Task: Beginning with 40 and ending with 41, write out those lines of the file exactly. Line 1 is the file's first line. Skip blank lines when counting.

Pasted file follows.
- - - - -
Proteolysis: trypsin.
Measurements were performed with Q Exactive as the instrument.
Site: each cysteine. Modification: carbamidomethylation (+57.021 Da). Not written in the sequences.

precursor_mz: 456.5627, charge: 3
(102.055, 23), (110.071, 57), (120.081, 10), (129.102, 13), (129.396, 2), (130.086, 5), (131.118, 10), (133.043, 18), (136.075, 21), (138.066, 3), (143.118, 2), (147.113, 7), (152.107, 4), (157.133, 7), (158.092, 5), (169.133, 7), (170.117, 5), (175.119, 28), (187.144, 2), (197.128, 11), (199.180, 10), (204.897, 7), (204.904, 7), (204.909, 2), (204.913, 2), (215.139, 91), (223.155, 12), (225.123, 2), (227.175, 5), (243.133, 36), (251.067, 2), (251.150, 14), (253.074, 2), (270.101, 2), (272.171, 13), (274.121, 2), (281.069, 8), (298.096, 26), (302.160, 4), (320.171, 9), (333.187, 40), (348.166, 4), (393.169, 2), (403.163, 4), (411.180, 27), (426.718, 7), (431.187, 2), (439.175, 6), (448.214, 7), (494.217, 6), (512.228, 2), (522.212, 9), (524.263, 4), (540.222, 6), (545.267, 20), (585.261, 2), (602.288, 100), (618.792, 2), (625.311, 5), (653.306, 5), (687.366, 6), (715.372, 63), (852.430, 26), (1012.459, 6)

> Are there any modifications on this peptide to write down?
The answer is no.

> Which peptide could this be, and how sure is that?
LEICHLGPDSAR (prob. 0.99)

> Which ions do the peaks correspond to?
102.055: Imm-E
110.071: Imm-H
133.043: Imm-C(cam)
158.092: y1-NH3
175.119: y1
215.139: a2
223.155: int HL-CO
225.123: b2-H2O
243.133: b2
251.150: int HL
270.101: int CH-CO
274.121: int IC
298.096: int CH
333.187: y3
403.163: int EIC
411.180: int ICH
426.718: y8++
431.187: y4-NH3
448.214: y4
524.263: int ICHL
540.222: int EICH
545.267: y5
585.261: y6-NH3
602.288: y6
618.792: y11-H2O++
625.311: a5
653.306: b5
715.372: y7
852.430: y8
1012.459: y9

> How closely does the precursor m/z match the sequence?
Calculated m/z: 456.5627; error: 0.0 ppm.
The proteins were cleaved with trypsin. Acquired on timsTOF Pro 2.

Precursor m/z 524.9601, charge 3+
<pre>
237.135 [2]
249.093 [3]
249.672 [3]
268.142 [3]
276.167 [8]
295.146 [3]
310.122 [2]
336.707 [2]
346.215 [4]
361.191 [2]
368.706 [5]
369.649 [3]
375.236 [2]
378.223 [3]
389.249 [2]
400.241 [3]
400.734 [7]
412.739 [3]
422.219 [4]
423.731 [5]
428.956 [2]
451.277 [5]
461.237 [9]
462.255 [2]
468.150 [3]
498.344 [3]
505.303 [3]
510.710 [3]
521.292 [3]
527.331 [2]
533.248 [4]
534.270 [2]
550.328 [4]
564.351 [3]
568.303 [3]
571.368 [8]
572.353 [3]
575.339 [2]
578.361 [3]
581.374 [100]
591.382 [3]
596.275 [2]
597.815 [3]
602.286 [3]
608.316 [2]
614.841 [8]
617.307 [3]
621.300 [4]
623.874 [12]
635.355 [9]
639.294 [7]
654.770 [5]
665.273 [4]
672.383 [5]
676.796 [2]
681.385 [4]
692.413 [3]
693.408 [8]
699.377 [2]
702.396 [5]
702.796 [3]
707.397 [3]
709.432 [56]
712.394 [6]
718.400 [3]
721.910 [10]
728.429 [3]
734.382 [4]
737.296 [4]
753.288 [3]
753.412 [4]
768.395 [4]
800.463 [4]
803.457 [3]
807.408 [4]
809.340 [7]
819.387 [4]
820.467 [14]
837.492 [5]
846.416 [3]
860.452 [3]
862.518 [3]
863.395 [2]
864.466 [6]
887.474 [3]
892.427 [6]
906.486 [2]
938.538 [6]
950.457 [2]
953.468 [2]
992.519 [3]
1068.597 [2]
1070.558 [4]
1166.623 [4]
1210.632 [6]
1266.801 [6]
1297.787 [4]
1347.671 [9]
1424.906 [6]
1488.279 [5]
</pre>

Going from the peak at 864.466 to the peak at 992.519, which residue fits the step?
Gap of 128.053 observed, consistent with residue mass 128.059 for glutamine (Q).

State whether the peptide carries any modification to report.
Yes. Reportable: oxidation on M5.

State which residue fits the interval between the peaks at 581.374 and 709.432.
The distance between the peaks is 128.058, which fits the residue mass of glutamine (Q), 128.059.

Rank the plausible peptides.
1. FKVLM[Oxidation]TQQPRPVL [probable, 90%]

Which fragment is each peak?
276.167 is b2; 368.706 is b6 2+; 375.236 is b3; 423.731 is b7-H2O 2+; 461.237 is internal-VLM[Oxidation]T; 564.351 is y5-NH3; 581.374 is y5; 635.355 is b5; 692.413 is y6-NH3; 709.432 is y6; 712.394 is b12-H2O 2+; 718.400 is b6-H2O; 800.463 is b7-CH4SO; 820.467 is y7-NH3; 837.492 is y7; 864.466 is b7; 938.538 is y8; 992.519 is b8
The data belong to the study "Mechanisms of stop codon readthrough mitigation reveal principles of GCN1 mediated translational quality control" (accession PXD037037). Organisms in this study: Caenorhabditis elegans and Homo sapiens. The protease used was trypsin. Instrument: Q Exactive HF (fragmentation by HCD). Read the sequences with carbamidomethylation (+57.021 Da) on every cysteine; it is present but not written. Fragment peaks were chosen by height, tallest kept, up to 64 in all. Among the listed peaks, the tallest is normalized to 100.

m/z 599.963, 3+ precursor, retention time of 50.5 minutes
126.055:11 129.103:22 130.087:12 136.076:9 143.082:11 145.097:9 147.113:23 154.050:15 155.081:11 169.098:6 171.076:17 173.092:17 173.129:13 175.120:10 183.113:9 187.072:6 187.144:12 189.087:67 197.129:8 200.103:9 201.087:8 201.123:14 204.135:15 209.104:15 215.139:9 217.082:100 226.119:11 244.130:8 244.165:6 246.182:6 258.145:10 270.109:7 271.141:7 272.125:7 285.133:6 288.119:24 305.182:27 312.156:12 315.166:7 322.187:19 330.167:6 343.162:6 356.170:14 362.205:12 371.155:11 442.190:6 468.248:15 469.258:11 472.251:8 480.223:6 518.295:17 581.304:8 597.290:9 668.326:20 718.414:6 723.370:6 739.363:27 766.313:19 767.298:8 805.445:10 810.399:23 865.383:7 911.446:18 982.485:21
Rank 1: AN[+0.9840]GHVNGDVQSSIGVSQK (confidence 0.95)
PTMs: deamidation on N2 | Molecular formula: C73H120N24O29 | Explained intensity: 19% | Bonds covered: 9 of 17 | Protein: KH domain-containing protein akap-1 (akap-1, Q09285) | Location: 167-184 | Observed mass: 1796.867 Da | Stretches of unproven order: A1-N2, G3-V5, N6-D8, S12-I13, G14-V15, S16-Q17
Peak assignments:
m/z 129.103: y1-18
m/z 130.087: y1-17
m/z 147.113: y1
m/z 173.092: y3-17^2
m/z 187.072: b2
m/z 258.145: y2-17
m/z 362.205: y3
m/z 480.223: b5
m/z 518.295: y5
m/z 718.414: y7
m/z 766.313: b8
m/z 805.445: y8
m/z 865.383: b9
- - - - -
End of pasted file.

1012.459: y9

> How closely does the precursor m/z match the sequence?